24. ^ "Behind the scenes: THE OUTSIDER". Archived from the original on March 4, 2006. Retrieved March 4, 2006.{{cite web}}: CS1 maint: bot: original URL status unknown (link)San Francisco Focus Magazine], October 1992. Interview with Maupin about his friendship with Tamara De Treaux.
  25. ^ "Reviews of Maybe the Moon and synopsis". March 4, 2006. Archived from the original on March 4, 2006.
  26. ^ a b c "Armistead Maupin: The quick-witted author mined his own experience for The Night Listener". December 27, 2023.
  27. ^ Paul Colichman Chief Executive Officer (August 17, 2012). "Interview at". Archived from the original on August 15, 2007.
  28. ^ Audio interview about The Night Listener Archived March 3, 2016, at the Wayback Machine – on WHYY-FM, October 3, 2000
  29. ^ "Suddenly Home". Archived from the original on February 13, 2006. Retrieved April 7, 2017.{{cite web}}: CS1 maint: bot: original URL status unknown (link) – a story featuring the fictional characters in Noone at Night
  30. ^ "Oft Asked Questions". Literary Bent .com. February 13, 2006. Archived from the original on February 13, 2006.
  31. ^ Armistead Maupin (2007). "Michael Tolliver Lives". Archived from the original on September 29, 2007. Retrieved December 3, 2013.
  32. ^ Bustin, Steve (June 10, 2008). "I might well come back to Mr Tolliver one more time". Archived from the original on July 16, 2011.
  33. ^ a b "Armistead Maupin talks!" Archived December 3, 2008, at the Wayback Machine –
  34. ^ "Sex and the city"[permanent dead link] – Interview in The Observer
  35. ^ "Latest Maupin tale tells of 'closet of age'". The Guardian. London.[dead link]
  36. ^ "Reader, he married him"[permanent dead link] – Review in The Guardian
  37. ^ Salvatore, Joseph (November 12, 2010). "Book Review – Mary Ann in Autumn – By Armistead Maupin". The New York Times.
  38. ^ Isherwood, Charles (January 30, 2014). "Saying Goodbye to a City and Its Characters: 'The Days of Anna Madrigal,' Concluding 'Tales of the City'". The New York Times.
  39. ^ For Armistead Maupin, There Are Still Tales to Tell – Interview in the St. Louis Post-Dispatch. He agreed to be identified as a homosexual in a "Ten Most Eligible Bachelors" article in San Francisco magazine.
  40. ^ "Letter to Mama". Archived from the original on April 11, 2005. Retrieved April 7, 2017.{{cite web}}: CS1 maint: bot: original URL status unknown (link) – Michael Tolliver's coming out letter, a response in the book to his parents' participation in Anita Bryant's anti-gay Save Our Children campaign. Maupin used the letter to serve the same purpose for his own parents, who followed the Tales serial.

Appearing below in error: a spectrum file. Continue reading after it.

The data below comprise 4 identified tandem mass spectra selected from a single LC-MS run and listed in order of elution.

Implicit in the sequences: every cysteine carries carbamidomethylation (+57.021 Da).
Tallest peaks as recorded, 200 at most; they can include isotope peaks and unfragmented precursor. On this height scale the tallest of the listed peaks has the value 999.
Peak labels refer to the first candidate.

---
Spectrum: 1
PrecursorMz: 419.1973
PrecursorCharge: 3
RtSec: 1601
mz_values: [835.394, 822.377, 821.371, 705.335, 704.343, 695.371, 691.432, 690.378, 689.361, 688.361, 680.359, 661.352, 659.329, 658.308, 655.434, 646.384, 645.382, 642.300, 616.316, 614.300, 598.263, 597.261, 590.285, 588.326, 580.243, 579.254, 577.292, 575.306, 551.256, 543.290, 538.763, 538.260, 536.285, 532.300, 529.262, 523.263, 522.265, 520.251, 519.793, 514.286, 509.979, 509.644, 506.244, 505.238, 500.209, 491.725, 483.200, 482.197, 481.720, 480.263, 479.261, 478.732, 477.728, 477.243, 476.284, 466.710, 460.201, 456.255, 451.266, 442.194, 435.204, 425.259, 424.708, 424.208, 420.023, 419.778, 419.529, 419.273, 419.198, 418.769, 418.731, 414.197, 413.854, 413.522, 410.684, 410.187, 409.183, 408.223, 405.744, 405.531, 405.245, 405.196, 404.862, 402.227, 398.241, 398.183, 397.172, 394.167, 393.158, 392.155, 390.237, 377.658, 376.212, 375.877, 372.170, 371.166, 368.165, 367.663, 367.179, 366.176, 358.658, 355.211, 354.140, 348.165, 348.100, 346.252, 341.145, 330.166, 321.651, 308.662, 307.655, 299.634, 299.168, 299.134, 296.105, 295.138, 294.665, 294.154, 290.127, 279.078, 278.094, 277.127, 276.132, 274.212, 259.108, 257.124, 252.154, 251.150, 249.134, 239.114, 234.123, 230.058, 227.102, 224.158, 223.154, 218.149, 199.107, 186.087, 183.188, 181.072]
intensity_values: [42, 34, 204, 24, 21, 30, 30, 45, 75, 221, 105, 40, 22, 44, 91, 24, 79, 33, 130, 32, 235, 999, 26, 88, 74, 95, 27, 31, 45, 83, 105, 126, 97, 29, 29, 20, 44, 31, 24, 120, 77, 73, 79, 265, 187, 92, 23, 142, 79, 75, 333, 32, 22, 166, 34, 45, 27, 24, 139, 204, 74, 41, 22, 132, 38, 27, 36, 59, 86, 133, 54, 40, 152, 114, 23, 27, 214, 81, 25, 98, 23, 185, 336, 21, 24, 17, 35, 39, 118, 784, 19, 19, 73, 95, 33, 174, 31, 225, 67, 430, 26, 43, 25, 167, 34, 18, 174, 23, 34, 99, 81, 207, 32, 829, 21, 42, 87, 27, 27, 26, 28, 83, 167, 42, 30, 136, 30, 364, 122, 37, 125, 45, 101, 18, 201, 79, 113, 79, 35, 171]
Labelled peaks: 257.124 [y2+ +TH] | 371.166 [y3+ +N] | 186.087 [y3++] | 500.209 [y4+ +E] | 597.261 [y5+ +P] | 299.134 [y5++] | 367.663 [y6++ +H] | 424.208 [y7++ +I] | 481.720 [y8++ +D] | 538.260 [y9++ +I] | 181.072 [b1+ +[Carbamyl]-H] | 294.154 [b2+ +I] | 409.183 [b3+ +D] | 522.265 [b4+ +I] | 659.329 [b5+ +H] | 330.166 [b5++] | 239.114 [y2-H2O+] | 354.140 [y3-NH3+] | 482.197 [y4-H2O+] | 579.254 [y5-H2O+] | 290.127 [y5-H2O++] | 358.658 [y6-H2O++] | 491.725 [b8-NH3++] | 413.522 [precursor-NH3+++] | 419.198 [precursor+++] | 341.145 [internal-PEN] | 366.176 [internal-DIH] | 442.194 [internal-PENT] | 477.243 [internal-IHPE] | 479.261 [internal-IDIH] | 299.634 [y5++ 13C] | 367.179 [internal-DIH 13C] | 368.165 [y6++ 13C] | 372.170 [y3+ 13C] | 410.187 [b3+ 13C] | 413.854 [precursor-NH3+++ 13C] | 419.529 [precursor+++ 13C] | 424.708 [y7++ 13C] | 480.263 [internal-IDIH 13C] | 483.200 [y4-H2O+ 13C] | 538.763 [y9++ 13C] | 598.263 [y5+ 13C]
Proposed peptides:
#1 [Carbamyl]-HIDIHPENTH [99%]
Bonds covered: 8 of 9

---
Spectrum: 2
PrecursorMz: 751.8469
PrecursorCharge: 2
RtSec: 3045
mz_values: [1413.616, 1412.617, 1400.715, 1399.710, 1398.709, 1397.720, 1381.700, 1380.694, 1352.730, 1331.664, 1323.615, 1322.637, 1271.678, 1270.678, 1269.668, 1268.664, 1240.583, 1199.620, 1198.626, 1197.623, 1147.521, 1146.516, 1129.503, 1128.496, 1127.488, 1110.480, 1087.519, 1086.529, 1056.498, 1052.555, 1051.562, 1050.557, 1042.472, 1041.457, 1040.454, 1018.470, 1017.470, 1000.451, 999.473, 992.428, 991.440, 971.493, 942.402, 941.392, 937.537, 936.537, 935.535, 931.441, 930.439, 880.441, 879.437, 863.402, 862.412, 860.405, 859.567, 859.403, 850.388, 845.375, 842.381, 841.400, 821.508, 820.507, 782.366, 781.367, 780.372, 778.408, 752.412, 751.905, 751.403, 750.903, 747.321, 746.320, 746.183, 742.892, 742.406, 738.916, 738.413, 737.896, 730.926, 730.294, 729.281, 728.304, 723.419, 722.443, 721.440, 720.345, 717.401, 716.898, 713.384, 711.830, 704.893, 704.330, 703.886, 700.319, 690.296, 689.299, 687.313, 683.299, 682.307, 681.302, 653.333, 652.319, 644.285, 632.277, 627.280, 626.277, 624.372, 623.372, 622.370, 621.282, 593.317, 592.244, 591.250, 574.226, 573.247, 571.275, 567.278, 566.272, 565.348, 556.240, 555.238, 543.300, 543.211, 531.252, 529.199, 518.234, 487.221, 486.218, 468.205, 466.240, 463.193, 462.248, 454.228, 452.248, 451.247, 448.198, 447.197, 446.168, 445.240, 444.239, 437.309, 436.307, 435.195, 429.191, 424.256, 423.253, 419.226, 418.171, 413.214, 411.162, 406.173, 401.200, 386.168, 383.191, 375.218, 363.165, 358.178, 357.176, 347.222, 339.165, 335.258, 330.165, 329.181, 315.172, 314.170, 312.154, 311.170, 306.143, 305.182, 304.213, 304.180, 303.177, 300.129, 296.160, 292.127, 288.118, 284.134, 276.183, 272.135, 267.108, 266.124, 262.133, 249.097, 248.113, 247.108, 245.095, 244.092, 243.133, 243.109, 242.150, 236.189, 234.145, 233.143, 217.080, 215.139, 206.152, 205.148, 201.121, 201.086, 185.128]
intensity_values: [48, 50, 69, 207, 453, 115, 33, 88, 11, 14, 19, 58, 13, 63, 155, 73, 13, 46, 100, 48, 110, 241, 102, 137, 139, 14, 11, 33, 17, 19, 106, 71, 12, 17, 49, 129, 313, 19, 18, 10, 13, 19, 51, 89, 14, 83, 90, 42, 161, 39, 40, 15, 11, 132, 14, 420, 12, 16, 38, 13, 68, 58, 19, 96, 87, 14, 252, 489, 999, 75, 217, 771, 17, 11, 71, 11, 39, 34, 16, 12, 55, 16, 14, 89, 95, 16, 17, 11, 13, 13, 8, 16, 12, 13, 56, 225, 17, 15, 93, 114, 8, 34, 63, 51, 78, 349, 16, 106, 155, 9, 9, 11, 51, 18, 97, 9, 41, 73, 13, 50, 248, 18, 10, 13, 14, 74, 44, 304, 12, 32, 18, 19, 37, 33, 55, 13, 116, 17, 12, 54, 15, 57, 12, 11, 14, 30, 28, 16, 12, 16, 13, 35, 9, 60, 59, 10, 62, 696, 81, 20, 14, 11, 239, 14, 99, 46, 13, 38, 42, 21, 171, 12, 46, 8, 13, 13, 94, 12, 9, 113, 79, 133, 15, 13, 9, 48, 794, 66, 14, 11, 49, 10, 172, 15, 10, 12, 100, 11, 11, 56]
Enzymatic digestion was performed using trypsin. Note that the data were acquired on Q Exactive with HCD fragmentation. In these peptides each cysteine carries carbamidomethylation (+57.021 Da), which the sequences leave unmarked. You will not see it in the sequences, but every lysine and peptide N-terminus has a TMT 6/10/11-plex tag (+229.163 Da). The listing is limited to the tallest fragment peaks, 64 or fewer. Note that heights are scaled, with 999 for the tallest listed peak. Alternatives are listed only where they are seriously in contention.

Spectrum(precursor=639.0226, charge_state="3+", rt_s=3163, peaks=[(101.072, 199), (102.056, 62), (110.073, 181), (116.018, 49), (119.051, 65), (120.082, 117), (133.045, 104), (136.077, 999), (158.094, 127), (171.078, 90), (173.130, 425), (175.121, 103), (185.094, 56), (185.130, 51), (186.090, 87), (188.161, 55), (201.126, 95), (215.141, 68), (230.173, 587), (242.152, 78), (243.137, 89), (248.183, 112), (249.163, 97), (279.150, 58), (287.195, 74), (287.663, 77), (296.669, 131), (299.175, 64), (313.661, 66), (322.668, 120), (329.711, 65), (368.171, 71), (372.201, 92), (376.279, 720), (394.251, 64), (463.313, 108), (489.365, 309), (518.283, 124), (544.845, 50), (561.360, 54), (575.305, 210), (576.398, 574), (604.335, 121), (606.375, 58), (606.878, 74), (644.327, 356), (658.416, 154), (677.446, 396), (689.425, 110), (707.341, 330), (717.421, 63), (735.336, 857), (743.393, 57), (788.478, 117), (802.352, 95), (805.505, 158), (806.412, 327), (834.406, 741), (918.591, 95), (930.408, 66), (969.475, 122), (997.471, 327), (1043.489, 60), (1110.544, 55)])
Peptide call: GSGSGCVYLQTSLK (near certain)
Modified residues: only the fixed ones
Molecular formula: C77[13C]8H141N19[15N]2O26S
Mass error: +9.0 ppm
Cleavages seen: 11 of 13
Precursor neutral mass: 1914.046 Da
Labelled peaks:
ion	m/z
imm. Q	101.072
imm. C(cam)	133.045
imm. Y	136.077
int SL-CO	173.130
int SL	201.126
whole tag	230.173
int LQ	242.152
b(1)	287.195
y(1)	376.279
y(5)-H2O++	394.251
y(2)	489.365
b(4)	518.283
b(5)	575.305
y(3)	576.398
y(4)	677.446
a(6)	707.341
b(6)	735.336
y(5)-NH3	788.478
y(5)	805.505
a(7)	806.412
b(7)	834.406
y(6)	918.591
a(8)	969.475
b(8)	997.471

41. ^ Remarks for the Closing Ceremonies Archived July 30, 2016, at the Wayback Machine of the Gay Games IV, Yankee Stadium, June 25, 1994. On
  42. ^ "Armistead Maupin". Archived from the original on August 16, 2002. Retrieved April 7, 2017.{{cite web}}: CS1 maint: bot: original URL status unknown (link) at the National AIDS Memorial Grove, located in San Francisco's Golden Gate Park
  43. ^ "Audio interview about Maupin's New Zealand home". August 3, 2004. Archived from the original on June 24, 2007.
  44. ^ Christopher Turner (June 17, 2007). "Five Questions for Christopher Turner: Daddy-hunt site entrepreneur knows of which he posts". San Francisco Chronicle.
  45. ^ "Santa Fe New Mexican", October 14, 2012
  46. ^ a b Shariatmadari, David (February 24, 2024). "'Look at your country! It's amazing': Armistead Maupin on moving to London". The Guardian. ISSN 0261-3077. Retrieved March 18, 2024.
  47. ^ Ivey, Prudence (October 5, 2021). "Armistead Maupin's guide to the south-west London area he calls home". Evening Standard. Retrieved March 18, 2024.
  48. ^ "The Untold Tales of Armistead Maupin". Archived from the original on January 9, 2018. Retrieved January 9, 2018.
  49. ^ Morris, Sarah Jane. "Naughties Overview". Retrieved March 12, 2014.
  50. ^ "The First Couple: Don Bachardy and Christopher Isherwood". Archived from the original on March 5, 2006. Retrieved April 7, 2017.{{cite web}}: CS1 maint: bot: original URL status unknown (link) – Armistead Maupin interviews Christopher Isherwood for The Village Voice, Volume 30, Number 16
  51. ^ "Foreword to 'The Isherwood Century'". March 5, 2006. Archived from the original on March 5, 2006.
  52. ^ Thompson, Stephen (October 9, 2002). "Is There A God?". The AV Club. Retrieved May 8, 2015.
  53. ^ Gilmore, Sue (August 5, 2007). "Maupin Up for Another Award". San Jose Mercury News. Retrieved October 10, 2007.
  54. ^ Ward, David (May 11, 2006). "Chronicler of San Francisco wins best gay read award". The Guardian. London. Retrieved October 10, 2007.
  55. ^ "Armistead Maupin – The Night Listener: Product Features". Archived from the original on July 28, 2012. Retrieved October 10, 2007.
  56. ^ "Armistead Maupin". imdb. Retrieved October 10, 2007.

Further reading[edit]

  • Gale, Patrick. Armistead Maupin. Bath, Somerset, England: Absolute Press, 1999. ISBN 1-899791-37-X

External links[edit]